Summary: Biological and engineered networks have recently been shown to display network motifs: a small set of characteristic patterns that occur much more frequently than in randomized networks with the same degree sequence. Network motifs were demonstrated to play key information processing roles in biological regulation networks. Existing algorithms for detecting network motifs act by exhaustively enumerating all subgraphs with a given number of nodes in the network. The runtime of such algorithms increases strongly with network size. Here, we present a novel algorithm that allows estimation of subgraph concentrations and detection of network motifs at a runtime that is asymptotically independent of the network size. This algorithm is based on random sampling of subgraphs. Network motifs are detected with a surprisingly small number of samples in a wide variety of networks. Our method can be applied to estimate the concentrations of larger subgraphs in larger networks than was previously possible with exhaustive enumeration algorithms. We present results for high-order motifs in several biological networks.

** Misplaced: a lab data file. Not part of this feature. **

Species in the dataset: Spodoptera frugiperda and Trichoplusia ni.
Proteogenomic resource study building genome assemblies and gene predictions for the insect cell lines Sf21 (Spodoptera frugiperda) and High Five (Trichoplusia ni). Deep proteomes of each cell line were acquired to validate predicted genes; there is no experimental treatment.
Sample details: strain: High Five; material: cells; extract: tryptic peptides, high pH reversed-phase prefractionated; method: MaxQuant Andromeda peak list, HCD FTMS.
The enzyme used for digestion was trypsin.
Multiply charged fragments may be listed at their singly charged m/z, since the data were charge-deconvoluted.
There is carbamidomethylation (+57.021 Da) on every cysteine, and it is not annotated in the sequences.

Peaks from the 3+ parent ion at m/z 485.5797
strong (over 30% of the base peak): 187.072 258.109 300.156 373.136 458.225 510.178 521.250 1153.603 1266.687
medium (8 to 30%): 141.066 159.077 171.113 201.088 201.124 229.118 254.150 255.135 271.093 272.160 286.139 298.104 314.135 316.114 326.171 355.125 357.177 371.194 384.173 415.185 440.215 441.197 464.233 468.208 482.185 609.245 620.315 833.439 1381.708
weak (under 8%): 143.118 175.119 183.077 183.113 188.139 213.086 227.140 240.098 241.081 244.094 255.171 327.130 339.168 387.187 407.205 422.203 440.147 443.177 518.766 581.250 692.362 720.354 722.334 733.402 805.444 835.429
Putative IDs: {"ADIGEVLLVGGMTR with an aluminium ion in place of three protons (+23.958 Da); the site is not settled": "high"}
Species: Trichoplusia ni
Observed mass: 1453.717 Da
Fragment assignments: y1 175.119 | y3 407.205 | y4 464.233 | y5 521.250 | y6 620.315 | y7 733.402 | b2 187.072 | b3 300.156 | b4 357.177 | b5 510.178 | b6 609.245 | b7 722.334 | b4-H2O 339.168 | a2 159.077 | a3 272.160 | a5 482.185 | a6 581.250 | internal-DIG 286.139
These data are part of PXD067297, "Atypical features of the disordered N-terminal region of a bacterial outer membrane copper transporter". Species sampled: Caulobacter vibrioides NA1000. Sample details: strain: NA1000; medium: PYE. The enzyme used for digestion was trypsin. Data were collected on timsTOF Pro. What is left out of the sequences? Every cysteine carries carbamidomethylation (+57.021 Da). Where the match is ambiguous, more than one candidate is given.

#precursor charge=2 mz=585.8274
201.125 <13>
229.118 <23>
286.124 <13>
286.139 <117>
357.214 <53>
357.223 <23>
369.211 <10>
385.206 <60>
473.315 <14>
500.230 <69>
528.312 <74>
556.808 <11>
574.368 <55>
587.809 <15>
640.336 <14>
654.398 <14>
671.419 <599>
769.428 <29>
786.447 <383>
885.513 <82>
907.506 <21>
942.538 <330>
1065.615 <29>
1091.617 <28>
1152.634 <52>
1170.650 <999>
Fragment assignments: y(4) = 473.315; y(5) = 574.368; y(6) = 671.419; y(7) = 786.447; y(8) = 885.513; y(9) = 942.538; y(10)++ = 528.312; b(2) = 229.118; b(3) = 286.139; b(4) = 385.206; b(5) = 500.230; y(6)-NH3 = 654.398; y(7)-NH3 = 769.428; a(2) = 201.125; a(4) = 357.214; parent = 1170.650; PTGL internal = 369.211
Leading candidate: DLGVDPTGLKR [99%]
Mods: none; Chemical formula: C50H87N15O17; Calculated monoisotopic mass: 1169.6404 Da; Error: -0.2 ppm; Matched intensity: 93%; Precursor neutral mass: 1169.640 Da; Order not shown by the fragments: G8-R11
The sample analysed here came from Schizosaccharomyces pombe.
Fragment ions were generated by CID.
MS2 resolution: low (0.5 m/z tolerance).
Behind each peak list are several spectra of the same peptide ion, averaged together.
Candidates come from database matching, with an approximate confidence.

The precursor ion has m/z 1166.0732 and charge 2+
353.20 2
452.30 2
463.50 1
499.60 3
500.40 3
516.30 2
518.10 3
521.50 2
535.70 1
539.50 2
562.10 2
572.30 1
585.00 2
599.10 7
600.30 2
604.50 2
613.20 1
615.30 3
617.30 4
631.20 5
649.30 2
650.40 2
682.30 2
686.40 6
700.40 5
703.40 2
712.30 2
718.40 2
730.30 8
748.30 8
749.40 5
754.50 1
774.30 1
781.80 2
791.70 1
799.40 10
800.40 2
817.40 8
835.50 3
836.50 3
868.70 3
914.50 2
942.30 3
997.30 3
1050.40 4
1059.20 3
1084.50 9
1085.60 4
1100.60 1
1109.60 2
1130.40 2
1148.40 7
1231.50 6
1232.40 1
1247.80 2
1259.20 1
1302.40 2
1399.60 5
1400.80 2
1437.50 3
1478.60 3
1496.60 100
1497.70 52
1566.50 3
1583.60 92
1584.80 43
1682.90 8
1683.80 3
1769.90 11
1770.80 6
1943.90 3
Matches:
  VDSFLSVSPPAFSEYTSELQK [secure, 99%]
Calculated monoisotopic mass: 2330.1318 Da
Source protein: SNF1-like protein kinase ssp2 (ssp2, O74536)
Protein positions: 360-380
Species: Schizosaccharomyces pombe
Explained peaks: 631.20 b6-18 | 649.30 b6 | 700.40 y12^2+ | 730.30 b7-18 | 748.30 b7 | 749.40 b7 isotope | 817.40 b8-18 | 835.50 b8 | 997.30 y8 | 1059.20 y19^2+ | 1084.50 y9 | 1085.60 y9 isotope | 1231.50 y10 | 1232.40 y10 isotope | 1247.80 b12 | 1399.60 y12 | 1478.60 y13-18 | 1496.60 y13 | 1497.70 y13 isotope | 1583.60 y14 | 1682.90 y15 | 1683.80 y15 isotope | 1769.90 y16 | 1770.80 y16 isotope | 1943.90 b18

Bibliographical noteFunding Information:
discussions. We acknowledge support by the James and Ilene Natan Fund, the Harry M. Ringel Memorial Fund and the Israel Science Foundation. N.K. was supported by Ernst and Anni Deutsch-Promotor Stiftung Foundation for an MSc fellowship. R.M. was supported by Horowitz complexity science foundation PhD fellowship.